3. We conceive in performing acts of that government which Christ owns in his Word, we do not sin; for no authority of a judicature can make that to be the word of God, and obedience to God, which was not, as to the matter, obedience to God before that authority, nor on the contrary.  Now to abstain from preaching, praying, eating and drinking as the Lord’s Supper in a called minister, and in a visible professor, duly called and fitted, is sin; then cannot the authority of the Church, far less their known unjust sentence make it lawful.

4. Suppose the general Assembly should ratify and confirm the unjust sentence of the inferior judicature, or annul their just sentence, the people of God are not obliged to stand to either the one or the other. So we disown the point which our Brethren delivered to us in their papers for union sought by us, as nothing belonging to the essence of presbyterial government, but reject it as unsound, tyrannical and popish.”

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Sundry London Ministers, Divine Right of Church-Government  1646/1653, Part 2, Ch. 15

“5. It is granted, that the highest ecclesiastical assembly in the world cannot require from the lowest a subordination absolute, and at their own mere will and pleasure, but only in some respect; subordination absolute being only to the law of God laid down in Scripture. We detest popish tyranny, which claims a power of giving their will for a law. ‘Tis subjection in the Lord that is pleaded for: the straightest rule in the world, unless the holy Scripture, we affirm to be a rule to be regulated; peace being only in walking according to Scripture canon, Gal. vi. ver. 16.”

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James Guthrie

Protesters no Subverters, and presbyterie no papacie; or, A vindication of the protesting brethren, and of the government of the kirk of Scotland from the aspersions unjustly cast upon them…  1658, pp. 107-108

“Inferior Kirk-judicatories, being ordinances of Jesus Christ, have the promise made to them when they meet in His Name and do adhere to His Truth, Mt. 18:18-19.  And if so, shall the sentence of the superior Judicatory, when wrong upon the matter, oblige them to submission?  If a Presbytery, or a Synod with the consent of the Presbytery, do in an orderly way of procedure, cast out an heterodox and scandalous minister, must they, because the Synod or General Assembly does sustain his unjust appeal, be obliged in conscience again to receive him as a member of the Presbytery or Synod, and acknowledge him for a lawful minister of the Gospel; or, if they have in an orderly way of procedure, admitted an able orthodox godly man to the Ministry: Must they, because the superior Judicatory commands them so to do, cease to acknowledge him or own him for one of their number, or as a Minister of the Gospel?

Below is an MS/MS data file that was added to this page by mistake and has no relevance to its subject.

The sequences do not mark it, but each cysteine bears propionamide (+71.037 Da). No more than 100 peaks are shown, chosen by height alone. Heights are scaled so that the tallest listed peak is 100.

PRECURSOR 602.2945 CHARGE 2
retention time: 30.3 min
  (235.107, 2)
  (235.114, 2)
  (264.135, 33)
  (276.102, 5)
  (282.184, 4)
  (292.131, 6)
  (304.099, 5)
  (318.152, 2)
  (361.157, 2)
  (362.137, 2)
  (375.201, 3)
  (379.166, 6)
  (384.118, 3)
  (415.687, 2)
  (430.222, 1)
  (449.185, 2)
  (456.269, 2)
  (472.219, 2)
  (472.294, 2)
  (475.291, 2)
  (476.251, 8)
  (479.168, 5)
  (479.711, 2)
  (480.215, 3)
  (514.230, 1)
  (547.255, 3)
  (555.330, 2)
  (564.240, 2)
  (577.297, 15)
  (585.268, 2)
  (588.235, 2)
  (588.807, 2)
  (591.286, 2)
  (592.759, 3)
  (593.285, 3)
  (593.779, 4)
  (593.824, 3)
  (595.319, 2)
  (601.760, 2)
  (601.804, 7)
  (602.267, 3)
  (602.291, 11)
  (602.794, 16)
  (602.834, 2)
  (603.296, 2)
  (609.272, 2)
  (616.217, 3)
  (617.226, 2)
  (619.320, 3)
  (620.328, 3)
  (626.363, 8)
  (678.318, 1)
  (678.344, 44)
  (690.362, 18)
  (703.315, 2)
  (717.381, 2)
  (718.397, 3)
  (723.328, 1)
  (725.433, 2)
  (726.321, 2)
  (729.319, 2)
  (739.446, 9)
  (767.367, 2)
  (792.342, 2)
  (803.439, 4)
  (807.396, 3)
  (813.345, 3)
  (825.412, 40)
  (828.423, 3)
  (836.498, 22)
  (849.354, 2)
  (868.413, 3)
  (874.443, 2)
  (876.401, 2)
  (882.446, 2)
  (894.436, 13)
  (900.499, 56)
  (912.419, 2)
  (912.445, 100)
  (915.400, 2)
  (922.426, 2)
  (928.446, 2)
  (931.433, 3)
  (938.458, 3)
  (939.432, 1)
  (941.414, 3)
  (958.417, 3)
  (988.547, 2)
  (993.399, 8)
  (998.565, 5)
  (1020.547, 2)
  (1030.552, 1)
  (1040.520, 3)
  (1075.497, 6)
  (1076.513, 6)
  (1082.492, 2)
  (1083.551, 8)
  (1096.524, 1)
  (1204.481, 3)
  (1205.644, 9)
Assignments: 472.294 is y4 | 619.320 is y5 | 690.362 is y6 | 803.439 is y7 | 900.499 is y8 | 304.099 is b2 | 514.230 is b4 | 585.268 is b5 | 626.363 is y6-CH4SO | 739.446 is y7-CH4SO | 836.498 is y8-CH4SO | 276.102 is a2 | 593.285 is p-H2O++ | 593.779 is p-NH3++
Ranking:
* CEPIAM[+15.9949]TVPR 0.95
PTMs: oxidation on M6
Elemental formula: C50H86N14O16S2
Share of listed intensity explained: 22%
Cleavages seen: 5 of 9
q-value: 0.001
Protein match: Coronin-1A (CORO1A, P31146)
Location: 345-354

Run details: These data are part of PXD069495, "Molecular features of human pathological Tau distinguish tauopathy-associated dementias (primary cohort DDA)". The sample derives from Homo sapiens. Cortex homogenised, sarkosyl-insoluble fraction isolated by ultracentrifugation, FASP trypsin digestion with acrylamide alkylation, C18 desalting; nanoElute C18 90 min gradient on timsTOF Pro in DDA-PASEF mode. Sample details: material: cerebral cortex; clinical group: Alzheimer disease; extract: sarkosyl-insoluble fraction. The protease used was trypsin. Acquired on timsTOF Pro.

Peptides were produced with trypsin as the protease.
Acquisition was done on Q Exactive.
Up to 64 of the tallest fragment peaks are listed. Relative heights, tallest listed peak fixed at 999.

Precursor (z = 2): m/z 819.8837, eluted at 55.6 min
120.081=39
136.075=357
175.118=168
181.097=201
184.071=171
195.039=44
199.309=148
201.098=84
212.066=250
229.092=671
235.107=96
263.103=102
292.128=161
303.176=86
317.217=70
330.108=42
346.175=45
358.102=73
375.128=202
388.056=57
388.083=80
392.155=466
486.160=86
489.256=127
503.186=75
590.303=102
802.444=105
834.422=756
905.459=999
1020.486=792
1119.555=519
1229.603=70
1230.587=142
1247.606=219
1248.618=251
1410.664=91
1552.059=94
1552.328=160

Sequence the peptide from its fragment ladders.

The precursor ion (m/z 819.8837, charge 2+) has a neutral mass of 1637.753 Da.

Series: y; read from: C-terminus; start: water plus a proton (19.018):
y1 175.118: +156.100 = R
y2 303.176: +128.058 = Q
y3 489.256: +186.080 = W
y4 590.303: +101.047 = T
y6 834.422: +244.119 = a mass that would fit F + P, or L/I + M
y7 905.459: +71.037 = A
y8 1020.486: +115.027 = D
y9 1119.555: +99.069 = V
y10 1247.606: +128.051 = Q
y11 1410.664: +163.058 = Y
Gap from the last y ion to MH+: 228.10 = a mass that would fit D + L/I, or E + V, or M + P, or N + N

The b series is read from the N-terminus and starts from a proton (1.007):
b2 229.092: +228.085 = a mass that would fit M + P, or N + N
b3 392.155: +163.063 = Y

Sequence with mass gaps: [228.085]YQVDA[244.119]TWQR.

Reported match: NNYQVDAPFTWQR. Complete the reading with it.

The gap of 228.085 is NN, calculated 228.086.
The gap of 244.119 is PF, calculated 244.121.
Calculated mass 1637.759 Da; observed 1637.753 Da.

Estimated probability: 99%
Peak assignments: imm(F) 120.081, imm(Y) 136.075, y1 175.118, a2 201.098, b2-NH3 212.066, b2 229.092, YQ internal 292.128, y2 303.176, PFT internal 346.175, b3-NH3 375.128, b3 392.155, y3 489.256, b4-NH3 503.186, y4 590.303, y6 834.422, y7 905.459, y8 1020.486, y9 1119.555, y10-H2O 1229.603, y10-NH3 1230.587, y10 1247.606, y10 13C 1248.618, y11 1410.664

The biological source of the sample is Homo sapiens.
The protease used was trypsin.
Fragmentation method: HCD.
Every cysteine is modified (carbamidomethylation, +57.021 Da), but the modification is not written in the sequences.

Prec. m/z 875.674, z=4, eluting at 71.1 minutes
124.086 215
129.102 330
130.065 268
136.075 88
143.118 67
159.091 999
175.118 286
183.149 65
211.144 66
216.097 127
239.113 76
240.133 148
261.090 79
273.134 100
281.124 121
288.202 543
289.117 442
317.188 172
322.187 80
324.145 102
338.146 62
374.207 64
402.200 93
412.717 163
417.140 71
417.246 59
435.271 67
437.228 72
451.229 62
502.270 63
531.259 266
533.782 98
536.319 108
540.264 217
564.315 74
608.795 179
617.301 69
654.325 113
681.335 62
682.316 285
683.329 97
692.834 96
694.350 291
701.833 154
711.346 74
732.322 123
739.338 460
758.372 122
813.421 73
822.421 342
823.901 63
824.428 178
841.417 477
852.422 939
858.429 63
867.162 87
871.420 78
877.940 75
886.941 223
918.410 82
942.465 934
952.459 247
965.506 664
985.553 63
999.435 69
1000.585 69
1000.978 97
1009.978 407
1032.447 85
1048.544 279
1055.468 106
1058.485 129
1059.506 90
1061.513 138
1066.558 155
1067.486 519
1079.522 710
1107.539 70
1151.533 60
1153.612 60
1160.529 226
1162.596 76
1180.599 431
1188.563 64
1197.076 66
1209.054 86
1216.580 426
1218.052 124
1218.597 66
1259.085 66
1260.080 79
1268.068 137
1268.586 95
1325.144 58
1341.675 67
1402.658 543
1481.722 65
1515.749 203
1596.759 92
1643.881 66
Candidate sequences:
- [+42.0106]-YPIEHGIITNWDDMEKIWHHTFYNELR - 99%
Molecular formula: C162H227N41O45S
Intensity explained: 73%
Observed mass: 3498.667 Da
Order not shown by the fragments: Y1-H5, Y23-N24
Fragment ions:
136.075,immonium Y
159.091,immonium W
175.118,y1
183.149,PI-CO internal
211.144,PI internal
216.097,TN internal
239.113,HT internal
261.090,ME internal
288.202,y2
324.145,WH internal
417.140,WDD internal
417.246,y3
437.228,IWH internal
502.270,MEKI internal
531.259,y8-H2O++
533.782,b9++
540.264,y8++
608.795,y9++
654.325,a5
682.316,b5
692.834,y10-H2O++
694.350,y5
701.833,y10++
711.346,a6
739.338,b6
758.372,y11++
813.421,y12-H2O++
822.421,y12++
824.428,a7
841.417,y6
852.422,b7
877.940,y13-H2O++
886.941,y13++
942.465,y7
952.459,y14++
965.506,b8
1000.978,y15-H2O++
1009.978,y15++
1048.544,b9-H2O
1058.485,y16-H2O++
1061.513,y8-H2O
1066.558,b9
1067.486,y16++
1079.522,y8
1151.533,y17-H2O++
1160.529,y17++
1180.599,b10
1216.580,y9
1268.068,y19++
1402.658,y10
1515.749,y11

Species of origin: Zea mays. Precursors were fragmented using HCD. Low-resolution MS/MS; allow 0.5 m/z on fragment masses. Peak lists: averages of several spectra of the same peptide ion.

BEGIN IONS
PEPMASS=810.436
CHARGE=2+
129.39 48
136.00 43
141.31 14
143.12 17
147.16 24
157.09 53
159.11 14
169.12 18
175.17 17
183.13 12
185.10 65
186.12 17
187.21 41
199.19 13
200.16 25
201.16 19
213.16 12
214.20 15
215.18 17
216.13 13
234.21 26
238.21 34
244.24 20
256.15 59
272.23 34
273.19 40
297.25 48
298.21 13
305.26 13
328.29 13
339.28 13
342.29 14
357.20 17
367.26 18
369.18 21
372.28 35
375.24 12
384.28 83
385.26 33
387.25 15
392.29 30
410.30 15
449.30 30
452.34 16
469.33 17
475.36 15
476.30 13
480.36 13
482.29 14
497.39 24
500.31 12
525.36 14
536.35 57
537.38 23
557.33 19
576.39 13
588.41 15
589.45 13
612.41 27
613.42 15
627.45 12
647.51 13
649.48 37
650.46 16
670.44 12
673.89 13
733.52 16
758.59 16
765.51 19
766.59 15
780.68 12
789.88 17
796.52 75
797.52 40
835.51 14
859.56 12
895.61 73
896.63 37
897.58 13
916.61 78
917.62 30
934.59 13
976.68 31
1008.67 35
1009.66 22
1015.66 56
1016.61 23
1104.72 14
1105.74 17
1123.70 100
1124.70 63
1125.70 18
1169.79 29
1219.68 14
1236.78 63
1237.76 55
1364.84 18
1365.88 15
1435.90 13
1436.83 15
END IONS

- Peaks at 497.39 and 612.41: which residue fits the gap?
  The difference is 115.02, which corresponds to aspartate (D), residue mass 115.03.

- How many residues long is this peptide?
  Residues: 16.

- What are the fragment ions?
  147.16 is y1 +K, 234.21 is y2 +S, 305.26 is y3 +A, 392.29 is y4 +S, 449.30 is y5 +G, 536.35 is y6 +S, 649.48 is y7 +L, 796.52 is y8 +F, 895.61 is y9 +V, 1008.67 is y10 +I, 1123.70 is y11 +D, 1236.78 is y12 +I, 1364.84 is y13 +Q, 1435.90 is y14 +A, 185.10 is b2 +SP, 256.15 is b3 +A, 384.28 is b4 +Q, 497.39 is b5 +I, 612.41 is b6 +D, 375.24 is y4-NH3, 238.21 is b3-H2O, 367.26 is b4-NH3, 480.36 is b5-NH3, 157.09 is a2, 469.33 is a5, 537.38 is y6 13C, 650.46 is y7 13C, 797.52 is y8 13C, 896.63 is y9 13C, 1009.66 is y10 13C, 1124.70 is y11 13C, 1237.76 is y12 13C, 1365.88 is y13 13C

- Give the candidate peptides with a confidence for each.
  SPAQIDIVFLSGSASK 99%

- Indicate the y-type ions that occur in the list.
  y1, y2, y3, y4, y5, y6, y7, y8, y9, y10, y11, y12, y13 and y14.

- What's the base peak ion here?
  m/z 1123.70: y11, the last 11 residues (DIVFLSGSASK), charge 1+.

If so, it seems to be an ill-grounded truth that is commonly delivered by some divines writing of synods, that the power of synods is not corruptive, privative, or destructive to the power of classical presbyteries or single congregations, but perfective, acumulative, and conservative thereunto.

8.  What is denied jure to ecumenic councils, and so lawfully called prophets and ministers of the Gospel, to Nathan, to David, to Paul, to an angel from heaven, Gal. 1:8, cannot warrantably be given to General Assemblies.  If ecumenic councils, lawfully called ministers, if Nathan, if Samuel, if Paul, if an angel teach or decree but according to the Word of the Lord, we are to counteract, and to contradict, Gal. 1:8.  “But though we or an angel from heaven, preach to you, beside what we have preached, let him be accursed,” Gal. 1:8.  Therefore, etc.”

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Articles

6 Scottish Covenanting Ministers – pp. 462-3  of ‘The Proceedings Against the Prisoners in Blackness [Castle]…  as it was Penned by Themselves…’ (1606)  in David Calderwood, History of the Kirk of Scotland, vol. 6

King James of Scotland disallowed a faithful presbyterian assembly.  The assembly declined his order and continued anyway.  The king put 14 of the Church-officers in jail.  6 ministers were legally prosecuted.  This excerpt is from the ministers’ defense, written from jail.